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#ActualServant of the Lord

Posted 18 November 2012 - 08:11 PM

Thanks for wanting to contribute and help others! Have you actually released any games, commercial or otherwise?

You asked for honest feedback, so here it goes: This seems to be a case of the blind leading the blind - that is, someone who is still trying to figure things out, giving his opinion and spreading it around as good advice, despite the advice not actually being good (but the one spreading it hasn't actually followed it long enough to find out that it's not good). We've all done that before, so don't feel too bad about that!

There are two sources of real knowledge: 1st hand experience (whether from practice or application), and 2nd hand experience passed on by others (who themselves gained it through practice or application). Unfortunately, the internet has dramatically increases the amount of people who think of something, but don't have experience, and spread around poisoned 2nd hand 'experience' where the 'experience' doesn't actually come from actual experience (and is just guesswork or something they got from someone else who got it from someone else who didn't fully understand what was being said).

A 'roadmap' is a map to a road someone has traveled. Here you are guessing there might be a possible road here, but haven't actually traveled down it, and are "mapping" a land you aren't familiar with, simply by guessing where the roads must be. Try mapping a foreign continent without seeing it, by just using hearsay from third parties and guesswork to fill in the gap. Imagine if the roadmaps you have in your car's glove compartment (or google maps) were mapped by people who didn't actually travel those roads and were just guessing based off of what other people had vaguely told them - we'd never be able to travel at all, because the maps would all lead us in the wrong directions, but give us the illusion that we were heading in the right direction.

It's really awesome that you want to help others, but your help must come from personal experience, or it's more destructive than beneficial. It's confusing, I know, because many people (who don't have experience) will pat you on the back and say, "Thanks for that! That's exactly what I needed! This will help alot!", except it's not what they need, and won't help, but the people thanking you (who, remember, don't have experience) don't have the knowledge yet, and since they *don't have* the knowledge, they can't compare their non-existent knowledge to the knowledge you are giving to see if it lines up as true or not, so they just assume (from ignorance) that the knowledge you are giving is good, and adopt it entirely (having a void of knowledge), despite it being faulty and poisoned and doing them long-term harm (but giving them the short-term illusion of wisdom).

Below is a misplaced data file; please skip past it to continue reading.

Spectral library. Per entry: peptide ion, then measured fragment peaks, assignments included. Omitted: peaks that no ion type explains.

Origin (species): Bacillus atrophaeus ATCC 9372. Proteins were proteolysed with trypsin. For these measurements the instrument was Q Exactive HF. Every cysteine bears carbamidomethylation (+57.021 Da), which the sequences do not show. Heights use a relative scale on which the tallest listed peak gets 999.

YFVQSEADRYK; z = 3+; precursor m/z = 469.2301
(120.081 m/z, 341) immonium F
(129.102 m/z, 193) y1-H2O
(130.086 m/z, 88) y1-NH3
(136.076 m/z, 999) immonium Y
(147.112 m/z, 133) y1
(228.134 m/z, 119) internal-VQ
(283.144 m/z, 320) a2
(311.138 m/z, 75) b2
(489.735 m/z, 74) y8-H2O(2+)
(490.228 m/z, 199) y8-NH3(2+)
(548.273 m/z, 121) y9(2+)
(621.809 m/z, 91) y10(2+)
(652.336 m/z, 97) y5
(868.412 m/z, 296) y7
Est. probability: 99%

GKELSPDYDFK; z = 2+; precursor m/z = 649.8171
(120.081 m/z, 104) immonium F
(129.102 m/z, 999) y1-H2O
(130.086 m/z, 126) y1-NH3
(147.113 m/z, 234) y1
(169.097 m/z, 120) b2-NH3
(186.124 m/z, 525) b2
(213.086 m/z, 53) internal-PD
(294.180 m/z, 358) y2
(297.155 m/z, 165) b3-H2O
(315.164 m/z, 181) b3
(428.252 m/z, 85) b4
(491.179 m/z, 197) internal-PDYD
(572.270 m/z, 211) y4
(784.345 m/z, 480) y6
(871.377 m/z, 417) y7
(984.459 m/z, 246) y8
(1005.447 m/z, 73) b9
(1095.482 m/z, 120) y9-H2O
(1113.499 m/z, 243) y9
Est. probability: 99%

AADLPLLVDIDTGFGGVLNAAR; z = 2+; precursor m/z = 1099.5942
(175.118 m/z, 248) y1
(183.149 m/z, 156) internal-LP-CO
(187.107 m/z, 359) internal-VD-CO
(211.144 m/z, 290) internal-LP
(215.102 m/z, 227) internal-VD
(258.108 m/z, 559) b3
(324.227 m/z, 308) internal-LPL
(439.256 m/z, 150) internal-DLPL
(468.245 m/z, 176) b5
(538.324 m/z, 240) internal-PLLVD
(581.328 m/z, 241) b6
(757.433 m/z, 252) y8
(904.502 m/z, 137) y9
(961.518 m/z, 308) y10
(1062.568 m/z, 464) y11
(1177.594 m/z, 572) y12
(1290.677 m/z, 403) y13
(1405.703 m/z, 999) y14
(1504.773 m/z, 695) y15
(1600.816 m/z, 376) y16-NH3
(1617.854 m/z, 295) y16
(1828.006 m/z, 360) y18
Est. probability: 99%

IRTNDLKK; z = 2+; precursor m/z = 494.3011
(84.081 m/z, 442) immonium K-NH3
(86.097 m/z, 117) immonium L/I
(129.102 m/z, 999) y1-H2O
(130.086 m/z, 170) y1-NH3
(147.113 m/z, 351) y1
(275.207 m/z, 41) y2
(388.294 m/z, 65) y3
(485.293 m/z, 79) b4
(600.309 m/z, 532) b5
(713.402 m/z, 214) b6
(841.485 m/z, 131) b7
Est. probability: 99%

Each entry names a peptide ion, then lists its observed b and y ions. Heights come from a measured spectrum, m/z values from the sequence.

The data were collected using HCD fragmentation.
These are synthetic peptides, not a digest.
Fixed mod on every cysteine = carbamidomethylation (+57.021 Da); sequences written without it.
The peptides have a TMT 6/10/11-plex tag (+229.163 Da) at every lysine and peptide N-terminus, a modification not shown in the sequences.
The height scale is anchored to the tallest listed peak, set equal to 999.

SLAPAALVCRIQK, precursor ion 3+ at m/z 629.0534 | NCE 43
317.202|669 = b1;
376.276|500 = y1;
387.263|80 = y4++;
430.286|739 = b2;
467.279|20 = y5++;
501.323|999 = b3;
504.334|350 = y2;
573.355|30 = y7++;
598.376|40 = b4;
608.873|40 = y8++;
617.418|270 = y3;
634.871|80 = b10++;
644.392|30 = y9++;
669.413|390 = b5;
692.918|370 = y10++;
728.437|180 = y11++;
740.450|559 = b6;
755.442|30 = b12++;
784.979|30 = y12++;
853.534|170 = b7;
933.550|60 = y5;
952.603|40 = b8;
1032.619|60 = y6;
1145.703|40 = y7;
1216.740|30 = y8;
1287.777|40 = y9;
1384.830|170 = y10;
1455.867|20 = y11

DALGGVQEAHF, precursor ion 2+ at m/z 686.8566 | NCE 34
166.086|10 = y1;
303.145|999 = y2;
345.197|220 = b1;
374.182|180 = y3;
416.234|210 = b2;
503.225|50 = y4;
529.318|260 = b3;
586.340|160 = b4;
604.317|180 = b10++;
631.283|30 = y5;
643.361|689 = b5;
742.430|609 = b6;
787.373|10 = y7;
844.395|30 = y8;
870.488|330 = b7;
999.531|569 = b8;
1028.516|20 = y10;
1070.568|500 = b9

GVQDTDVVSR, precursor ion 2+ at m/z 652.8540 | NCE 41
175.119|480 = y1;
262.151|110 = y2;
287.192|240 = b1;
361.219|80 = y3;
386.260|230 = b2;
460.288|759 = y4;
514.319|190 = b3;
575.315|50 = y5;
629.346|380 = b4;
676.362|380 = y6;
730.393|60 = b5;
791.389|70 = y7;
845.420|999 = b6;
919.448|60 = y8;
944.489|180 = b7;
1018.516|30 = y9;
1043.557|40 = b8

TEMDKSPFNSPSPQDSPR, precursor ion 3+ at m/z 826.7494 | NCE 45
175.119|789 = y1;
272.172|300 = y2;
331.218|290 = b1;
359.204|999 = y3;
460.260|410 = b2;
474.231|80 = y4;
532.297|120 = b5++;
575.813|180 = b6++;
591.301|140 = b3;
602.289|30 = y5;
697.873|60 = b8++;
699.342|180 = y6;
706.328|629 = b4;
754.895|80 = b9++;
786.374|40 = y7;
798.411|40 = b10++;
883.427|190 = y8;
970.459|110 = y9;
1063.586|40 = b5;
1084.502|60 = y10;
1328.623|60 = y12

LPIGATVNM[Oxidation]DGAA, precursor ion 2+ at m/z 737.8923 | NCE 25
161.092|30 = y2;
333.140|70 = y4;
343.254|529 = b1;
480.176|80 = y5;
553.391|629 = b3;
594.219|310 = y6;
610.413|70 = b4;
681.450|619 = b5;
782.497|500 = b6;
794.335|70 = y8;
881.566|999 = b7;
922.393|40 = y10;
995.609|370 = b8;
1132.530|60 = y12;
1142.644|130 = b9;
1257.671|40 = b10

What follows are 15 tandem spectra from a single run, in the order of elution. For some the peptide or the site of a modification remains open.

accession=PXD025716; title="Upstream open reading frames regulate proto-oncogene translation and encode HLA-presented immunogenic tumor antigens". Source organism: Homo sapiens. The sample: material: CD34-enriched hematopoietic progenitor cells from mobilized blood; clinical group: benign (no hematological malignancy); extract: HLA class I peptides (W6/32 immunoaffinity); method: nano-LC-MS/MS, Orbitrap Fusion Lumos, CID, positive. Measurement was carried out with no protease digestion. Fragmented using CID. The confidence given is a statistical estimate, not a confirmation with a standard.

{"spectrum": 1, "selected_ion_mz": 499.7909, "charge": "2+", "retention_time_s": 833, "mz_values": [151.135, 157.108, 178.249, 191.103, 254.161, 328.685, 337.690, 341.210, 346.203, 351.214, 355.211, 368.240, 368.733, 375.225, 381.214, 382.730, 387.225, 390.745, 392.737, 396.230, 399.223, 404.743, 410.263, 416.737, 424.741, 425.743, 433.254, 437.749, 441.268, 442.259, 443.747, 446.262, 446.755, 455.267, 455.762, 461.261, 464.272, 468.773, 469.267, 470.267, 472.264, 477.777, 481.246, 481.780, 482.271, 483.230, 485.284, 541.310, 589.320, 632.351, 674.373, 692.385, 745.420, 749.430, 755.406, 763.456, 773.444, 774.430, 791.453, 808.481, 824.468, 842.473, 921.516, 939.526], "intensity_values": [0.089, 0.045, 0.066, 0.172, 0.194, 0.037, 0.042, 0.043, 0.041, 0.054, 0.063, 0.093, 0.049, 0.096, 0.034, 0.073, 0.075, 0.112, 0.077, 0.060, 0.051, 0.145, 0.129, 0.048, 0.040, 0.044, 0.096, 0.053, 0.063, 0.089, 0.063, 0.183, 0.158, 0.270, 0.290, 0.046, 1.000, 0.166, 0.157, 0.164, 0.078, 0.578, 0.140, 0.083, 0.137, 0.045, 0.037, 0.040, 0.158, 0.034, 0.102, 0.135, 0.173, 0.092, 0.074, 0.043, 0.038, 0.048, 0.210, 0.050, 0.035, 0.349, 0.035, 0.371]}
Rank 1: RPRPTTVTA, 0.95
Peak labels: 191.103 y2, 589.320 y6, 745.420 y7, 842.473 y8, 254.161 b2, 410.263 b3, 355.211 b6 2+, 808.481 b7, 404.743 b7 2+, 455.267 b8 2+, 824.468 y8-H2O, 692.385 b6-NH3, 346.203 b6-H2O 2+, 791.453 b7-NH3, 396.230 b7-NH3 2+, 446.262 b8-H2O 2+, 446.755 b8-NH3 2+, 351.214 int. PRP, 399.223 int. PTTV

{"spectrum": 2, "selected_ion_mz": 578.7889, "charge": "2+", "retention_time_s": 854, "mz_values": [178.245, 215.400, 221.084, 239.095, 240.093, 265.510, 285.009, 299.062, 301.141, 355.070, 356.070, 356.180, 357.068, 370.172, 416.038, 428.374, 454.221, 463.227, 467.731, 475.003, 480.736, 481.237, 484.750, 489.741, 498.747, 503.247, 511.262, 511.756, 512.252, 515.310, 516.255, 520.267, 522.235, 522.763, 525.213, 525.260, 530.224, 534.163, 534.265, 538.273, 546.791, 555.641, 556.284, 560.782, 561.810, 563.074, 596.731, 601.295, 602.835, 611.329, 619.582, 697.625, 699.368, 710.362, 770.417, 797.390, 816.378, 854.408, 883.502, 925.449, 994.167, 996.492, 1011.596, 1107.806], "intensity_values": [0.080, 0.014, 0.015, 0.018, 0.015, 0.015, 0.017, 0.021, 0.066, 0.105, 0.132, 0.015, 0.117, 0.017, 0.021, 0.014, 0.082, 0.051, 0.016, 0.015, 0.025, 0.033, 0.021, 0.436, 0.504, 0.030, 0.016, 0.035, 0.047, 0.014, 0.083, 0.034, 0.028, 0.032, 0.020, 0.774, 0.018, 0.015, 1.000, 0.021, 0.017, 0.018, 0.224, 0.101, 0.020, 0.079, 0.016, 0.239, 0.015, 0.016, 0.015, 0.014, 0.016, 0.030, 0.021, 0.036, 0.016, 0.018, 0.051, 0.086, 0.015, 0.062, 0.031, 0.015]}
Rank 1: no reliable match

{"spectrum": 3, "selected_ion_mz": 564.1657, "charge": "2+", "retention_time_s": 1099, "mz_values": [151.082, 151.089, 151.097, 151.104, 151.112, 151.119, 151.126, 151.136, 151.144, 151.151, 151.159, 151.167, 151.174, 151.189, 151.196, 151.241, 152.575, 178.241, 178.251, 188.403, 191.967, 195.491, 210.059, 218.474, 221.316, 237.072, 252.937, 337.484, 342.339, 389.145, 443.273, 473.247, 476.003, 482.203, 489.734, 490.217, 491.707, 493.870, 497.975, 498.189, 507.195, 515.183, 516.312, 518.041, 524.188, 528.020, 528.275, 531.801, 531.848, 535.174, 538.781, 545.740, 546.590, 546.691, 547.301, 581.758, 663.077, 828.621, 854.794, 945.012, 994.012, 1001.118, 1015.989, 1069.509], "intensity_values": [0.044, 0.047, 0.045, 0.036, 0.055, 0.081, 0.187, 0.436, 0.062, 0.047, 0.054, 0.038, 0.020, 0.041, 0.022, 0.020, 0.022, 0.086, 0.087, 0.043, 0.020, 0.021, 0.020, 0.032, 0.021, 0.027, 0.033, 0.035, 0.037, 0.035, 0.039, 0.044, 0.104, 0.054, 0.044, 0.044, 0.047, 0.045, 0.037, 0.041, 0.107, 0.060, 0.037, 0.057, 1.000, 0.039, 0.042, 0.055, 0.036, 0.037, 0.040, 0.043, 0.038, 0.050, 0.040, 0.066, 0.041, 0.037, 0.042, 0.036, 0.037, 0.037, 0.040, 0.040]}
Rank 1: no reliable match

They will eventually (most of the time) recover from the damage done (it usually isn't *too* drastic), and won't remember where they got that knowledge anyway, but just letting you know that if your goal is actually helping people, that help must be from real knowledge. Not beginner knowledge learned while in the process of learning (which is only half-formed knowledge), not the knowledge borrowed from someone else (which might be poisoned, or might not, and even if it isn't poisoned, you might not have understood it, making it warped knowledge), and not the knowledge from guesswork (unless you are mapping out the Californian coastline).

Thanks again for being eager to help! (Truly! I'm not being sarcastic) We really do need more friendly helpful people on the internet. We have plenty of friendly people, plenty of knowledgeable people, but we need people who are both friendly and knowledgeable, or it just causes problems. So don't let me turn you off from helping people, but just hold off on helping in areas you yourself are still learning - once you learn a topic (and have applied the knowledge turning it into experience), then please don't let me discourage you from sharing it. It is also perfectly fine to say, "Hey guys, I'm new and still learning. This is the plan *I* intend to take, but I don't yet know where it'll lead me."

Best of luck on your travels! Maybe you'll become an expert at mapping roads for all sorts of areas of technology.

[Edit:] My apologies if this came out too critical.

#5Servant of the Lord

Posted 18 November 2012 - 07:58 PM

Thanks for wanting to contribute and help others! Have you actually released any games, commercial or otherwise?

You asked for honest feedback, so here it goes: This seems to be a case of the blind leading the blind - that is, someone who is still trying to figure things out, giving his opinion and spreading it around as good advice, despite the advice not actually being good (but the one spreading it hasn't actually followed it long enough to find out that it's not good).

There are two sources of real knowledge: 1st hand experience (whether from practice or application), and 2nd hand experience passed on by others (who themselves gained it through practice or application). Unfortunately, the internet has dramatically increases the amount of people who think of something, but don't have experience, and spread around poisoned 2nd hand 'experience' where the 'experience' doesn't actually come from actual experience (and is just guesswork or something they got from someone else who got it from someone else who didn't fully understand what was being said).